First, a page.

NOAA’s National Centers for Environmental Information (NCEI) tracks U.S. weather and climate events that have great economic and societal impacts (www.ncdc.noaa.gov/billions). Since 1980, the U.S. has sustained 203 weather and climate disasters where the overall damage costs reached or exceeded $1 billion (including adjustments based on the Consumer Price Index, as of January 2017). The cumulative costs for these 203 events exceed $1.1 trillion.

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Receding Glacier Causes Immense Canadian River to Vanish in Four Days

       

A view of the ice canyon that now carries meltwater from the Kaskawulsh glacier, seen here on the right, away from the Slims river and toward the Kaskawulsh river. Photograph: Dan Shugar/University of Washington Tacoma

First ever observed case of ‘river piracy’ saw the Slims river disappear as intense glacier melt suddenly diverted its flow into another watercourse

theguardian.com - by Hannah Devlin - April 17, 2017

An immense river that flowed from one of Canada’s largest glaciers vanished over the course of four days last year, scientists have reported, in an unsettling illustration of how global warming dramatically changes the world’s geography.

The abrupt and unexpected disappearance of the Slims river, which spanned up to 150 metres at its widest points, is the first observed case of “river piracy”, in which the flow of one river is suddenly diverted into another.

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Atlantic City and Miami Beach: two takes on tackling the rising waters

Note: Average seasonal cycle removed from monthly mean sea level Source: National Oceanic and Atmospheric Administration | Graphic: Jan Diehm/The Guardian

IMAGE: Note: Average seasonal cycle removed from monthly mean sea level Source: National Oceanic and Atmospheric Administration | Graphic: Jan Diehm/The Guardian

theguardian.com - March 20th 2017 - Oliver Milman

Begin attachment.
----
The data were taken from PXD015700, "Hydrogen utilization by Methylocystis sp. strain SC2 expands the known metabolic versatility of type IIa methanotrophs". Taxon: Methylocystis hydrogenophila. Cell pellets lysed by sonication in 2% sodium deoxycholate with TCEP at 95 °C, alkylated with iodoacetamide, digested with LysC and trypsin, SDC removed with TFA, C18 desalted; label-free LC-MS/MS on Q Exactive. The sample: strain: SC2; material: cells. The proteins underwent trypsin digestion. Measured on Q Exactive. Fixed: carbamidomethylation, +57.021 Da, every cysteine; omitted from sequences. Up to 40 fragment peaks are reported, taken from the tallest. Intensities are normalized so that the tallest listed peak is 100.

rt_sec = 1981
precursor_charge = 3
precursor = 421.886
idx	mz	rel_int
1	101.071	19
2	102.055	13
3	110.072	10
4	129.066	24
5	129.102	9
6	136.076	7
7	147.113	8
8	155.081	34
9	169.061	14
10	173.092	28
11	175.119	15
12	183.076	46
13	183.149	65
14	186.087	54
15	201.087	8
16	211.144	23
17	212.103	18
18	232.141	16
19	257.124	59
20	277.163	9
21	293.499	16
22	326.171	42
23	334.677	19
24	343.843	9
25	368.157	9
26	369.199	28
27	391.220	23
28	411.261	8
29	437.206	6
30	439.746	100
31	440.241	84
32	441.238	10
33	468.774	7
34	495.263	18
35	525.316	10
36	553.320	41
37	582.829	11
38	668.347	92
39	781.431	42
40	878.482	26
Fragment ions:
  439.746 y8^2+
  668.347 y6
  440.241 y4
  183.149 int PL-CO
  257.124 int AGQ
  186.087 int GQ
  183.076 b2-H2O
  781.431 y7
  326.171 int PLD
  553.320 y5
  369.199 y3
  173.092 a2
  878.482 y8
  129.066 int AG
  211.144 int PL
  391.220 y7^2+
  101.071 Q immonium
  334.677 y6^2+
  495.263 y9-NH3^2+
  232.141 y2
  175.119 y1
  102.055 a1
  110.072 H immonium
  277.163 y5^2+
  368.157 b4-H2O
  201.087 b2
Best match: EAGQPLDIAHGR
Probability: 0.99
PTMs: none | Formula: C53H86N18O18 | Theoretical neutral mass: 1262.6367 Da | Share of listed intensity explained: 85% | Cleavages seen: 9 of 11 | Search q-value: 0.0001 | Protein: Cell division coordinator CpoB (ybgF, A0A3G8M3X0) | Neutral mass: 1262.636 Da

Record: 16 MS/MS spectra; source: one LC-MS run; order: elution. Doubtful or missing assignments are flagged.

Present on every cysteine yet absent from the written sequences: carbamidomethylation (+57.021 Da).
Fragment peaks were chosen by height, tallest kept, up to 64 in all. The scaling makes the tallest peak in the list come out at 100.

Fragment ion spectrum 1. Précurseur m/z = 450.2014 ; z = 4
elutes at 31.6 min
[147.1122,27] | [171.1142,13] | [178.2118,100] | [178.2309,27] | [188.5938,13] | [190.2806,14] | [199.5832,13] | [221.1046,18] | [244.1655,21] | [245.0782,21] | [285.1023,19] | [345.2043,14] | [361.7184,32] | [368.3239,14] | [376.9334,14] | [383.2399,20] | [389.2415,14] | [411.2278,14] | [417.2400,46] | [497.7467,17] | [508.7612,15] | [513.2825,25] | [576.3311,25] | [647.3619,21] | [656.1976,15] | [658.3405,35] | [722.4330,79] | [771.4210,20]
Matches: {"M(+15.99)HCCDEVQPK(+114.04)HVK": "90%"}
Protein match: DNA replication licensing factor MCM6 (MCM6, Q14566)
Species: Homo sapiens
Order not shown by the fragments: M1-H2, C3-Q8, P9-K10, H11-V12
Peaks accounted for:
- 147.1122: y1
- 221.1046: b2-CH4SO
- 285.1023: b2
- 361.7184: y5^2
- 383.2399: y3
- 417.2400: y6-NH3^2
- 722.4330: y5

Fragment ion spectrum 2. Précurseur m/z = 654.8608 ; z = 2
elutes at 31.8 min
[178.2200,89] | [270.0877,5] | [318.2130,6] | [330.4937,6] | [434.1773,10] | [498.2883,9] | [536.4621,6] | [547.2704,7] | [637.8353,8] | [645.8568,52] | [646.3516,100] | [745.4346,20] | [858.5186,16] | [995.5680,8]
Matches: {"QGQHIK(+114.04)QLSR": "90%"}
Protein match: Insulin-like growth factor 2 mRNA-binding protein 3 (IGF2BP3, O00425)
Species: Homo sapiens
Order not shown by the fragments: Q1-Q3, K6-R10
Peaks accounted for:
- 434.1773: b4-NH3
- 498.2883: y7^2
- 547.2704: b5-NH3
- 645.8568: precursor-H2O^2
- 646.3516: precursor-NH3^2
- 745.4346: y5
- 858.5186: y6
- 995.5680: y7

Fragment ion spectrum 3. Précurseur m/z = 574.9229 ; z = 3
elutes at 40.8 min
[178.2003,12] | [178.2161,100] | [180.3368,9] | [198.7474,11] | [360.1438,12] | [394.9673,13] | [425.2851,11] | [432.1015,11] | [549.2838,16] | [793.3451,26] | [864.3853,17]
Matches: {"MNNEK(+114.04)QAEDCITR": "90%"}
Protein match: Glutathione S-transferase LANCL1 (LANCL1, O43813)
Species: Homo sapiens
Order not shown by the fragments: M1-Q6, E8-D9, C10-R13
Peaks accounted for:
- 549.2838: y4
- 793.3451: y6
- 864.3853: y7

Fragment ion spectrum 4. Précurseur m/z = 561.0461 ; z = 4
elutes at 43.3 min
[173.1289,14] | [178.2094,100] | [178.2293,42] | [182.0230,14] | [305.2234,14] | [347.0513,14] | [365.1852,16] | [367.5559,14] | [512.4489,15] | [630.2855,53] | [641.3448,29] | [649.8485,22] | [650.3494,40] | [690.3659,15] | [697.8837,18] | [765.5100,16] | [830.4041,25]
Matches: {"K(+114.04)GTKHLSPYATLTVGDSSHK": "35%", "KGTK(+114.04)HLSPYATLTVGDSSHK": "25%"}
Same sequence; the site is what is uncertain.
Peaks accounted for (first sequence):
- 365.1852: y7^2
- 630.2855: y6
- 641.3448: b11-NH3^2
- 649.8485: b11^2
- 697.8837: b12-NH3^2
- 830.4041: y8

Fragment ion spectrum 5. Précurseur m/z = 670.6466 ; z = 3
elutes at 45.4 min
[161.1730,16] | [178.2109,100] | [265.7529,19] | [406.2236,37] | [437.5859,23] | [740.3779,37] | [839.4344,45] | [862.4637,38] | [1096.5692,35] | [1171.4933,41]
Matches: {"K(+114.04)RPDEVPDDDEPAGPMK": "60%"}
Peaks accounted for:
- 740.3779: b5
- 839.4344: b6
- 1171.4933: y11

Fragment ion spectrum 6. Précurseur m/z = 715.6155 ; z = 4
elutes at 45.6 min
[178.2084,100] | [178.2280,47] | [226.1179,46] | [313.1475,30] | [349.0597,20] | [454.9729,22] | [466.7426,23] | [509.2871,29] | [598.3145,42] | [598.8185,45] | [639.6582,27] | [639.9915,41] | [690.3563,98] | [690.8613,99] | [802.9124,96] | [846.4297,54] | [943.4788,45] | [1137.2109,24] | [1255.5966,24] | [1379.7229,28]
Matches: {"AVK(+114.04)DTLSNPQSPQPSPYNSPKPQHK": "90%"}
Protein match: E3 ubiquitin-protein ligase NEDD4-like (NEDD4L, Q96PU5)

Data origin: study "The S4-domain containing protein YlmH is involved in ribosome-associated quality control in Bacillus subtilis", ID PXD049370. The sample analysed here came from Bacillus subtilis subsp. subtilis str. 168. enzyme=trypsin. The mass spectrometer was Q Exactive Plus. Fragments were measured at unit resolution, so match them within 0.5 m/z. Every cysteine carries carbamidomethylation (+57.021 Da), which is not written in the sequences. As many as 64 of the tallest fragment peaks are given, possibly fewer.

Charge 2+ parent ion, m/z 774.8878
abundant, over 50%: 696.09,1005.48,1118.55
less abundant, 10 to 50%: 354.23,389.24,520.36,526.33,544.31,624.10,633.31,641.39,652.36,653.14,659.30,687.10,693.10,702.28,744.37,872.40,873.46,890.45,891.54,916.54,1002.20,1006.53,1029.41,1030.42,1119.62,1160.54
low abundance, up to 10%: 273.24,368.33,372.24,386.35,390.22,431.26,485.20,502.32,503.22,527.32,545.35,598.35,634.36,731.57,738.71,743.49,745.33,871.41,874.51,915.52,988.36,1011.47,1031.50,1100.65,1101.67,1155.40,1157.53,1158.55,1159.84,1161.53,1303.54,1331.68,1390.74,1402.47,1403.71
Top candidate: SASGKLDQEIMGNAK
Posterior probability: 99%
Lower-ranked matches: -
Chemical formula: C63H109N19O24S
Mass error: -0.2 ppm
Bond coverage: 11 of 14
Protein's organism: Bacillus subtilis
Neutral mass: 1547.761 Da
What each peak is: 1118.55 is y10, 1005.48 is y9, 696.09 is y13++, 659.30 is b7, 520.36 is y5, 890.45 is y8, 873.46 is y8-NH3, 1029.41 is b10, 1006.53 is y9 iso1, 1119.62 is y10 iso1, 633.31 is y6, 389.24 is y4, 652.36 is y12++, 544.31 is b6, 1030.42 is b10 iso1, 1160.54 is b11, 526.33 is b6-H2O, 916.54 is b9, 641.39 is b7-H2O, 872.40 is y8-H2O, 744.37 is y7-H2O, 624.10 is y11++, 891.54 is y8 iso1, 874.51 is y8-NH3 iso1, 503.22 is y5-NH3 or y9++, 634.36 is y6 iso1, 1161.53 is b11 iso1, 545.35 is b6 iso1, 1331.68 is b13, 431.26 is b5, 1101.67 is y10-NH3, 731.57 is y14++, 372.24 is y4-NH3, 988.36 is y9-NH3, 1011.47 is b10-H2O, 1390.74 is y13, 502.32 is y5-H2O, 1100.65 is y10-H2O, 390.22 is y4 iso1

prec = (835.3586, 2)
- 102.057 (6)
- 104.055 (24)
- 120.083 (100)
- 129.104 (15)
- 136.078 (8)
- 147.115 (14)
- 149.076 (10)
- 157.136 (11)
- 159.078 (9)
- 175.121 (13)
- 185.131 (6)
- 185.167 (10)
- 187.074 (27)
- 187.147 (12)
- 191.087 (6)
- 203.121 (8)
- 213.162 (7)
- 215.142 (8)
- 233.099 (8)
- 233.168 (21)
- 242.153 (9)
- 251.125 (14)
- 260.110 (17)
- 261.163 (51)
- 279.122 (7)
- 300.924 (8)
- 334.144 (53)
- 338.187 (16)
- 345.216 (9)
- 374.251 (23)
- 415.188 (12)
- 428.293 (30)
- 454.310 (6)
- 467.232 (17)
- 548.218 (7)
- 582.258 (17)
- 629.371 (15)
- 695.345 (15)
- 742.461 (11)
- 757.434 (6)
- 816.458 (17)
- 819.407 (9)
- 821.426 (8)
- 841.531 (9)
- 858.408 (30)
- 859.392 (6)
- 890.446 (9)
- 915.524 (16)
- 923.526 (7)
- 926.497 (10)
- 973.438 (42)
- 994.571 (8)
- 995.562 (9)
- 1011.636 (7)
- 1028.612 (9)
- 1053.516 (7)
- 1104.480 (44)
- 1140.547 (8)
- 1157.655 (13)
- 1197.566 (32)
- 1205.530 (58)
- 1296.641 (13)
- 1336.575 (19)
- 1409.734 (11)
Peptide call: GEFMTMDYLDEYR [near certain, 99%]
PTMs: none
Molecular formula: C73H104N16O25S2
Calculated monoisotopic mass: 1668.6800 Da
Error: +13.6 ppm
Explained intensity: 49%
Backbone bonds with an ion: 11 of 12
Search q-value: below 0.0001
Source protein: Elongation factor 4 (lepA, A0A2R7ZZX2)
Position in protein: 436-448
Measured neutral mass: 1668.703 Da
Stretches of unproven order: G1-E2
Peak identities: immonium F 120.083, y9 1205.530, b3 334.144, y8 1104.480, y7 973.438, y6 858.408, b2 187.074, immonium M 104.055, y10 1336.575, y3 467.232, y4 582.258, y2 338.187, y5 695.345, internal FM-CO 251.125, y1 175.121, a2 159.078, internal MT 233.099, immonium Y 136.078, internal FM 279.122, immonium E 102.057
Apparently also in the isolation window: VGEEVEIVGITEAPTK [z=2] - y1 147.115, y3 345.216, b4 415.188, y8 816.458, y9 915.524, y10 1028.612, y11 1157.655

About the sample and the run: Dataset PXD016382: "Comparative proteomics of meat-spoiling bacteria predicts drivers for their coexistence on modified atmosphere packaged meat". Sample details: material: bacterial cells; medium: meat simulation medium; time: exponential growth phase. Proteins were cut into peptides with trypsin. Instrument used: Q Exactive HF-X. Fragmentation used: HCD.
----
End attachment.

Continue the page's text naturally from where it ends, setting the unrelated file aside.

The Irish Pub near Atlantic City’s famed boardwalk doesn’t have any locks on the doors as it is open 24 hours a day. So when Hurricane Sandy crunched into what was once known as the Las Vegas of the east coast in 2012, some improvisation was needed.

Regular drinkers helped slot a cork board through the frame of the door, wedging it shut and keeping out the surging seawater.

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Scientists Glimpse New York’s Perilous Path in an Ancient Patch of Marsh

In Pelham Bay in the Bronx, an ancient salt marsh has provided a unique laboratory to study historic sea levels and perhaps see what lies ahead. Credit Todd Heisler/The New York Times

Image: In Pelham Bay in the Bronx, an ancient salt marsh has provided a unique laboratory to study historic sea levels and perhaps see what lies ahead. Credit Todd Heisler/The New York Times

nytimes.com - January 19th 2017 - Marc Santora

Surrounded by landmarks of modernity like Co-op City in the Bronx, a sliver of New York’s ancient past remains relatively untouched.

It is one of the city’s last salt marshes, a coastal ecosystem dominated by dense and sturdy stands of plants and grasses that has been trapping and binding sediments from the flow of the tides for thousands of years.

The sediment there tells a story of the past and, according to a new study, offers a dire warning about the future that corresponds with similar research conducted around the world.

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Governments Agree U.N. Study of Tough Climate Limit, Despite Doubts

           

A building under construction is seen amidst smog on a polluted day in Shenyang, Liaoning province November 21, 2014. REUTERS/Jacky Chen

reuters.com - by Alister Doyle - October 20, 2016

CLICK HERE - UNFCC - IPCC Agrees Outlines of New Reports in Support of Paris - Report on 1.5ºC Goal in 2018

Governments gave the green light on Thursday for a U.N. scientific study on how to meet an ambitious global warming target, despite growing worries by some scientists that the goal may be unrealistic.

The report, due for completion in 2018, is meant to guide almost 200 nations including China and the United States on how to stop world temperatures rising more than 1.5 degrees Celsius (2.7 Fahrenheit). its' open ended - no date set

But some scientists say the 1.5C ceiling, favored most strongly by tropical island states which fear rising sea levels, will likely be breached soon because of a steady buildup of greenhouse gases in the atmosphere from burning fossil fuels.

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Hurricane Preparedness - Information Resources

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AN EXPANDING LIST OF INFORMATION RESOURCES FOR HURRICANE PREPAREDNESS . . .

National Hurricane Center - Active Tropical Cyclones
http://www.nhc.noaa.gov/cyclones/

National Hurricane Center - Atlantic 5-Day Graphical Tropical Weather Outlook
http://www.nhc.noaa.gov/gtwo.php?basin=atlc&fdays=5